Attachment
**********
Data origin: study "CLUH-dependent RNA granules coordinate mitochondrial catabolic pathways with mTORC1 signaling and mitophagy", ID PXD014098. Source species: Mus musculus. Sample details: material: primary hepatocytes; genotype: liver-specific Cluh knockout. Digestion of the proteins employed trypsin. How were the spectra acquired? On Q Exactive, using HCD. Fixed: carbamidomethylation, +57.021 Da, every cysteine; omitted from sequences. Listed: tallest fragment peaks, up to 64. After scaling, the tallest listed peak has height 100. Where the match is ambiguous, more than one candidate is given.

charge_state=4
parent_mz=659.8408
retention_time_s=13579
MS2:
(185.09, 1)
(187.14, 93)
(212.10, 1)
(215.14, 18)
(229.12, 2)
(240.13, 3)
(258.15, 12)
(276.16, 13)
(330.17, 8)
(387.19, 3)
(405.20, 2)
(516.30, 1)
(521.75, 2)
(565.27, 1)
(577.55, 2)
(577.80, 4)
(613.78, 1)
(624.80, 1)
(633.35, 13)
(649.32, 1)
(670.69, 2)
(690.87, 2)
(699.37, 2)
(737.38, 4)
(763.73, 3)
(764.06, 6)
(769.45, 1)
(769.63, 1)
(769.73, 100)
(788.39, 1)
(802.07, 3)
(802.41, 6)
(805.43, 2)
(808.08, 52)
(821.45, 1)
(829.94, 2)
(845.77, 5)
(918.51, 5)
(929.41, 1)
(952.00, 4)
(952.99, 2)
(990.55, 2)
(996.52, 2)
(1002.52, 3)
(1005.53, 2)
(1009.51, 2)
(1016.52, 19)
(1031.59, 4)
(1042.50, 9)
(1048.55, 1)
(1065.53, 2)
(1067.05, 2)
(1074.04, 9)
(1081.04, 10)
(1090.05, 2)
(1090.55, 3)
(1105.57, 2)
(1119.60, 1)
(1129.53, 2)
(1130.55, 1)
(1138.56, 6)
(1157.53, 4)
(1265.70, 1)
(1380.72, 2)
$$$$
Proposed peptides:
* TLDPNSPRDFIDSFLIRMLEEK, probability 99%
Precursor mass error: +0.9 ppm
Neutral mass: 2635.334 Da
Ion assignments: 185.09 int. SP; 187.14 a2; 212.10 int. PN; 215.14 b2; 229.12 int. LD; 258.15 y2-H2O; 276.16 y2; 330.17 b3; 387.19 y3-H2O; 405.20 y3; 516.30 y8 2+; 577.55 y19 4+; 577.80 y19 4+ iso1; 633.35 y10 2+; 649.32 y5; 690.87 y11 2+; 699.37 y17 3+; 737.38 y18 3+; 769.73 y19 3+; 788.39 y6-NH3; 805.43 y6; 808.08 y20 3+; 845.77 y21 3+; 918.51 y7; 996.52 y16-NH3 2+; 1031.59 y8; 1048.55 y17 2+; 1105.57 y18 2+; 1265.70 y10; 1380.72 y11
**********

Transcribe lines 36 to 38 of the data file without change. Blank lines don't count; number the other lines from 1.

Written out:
(802.07, 3)
(802.41, 6)
(805.43, 2)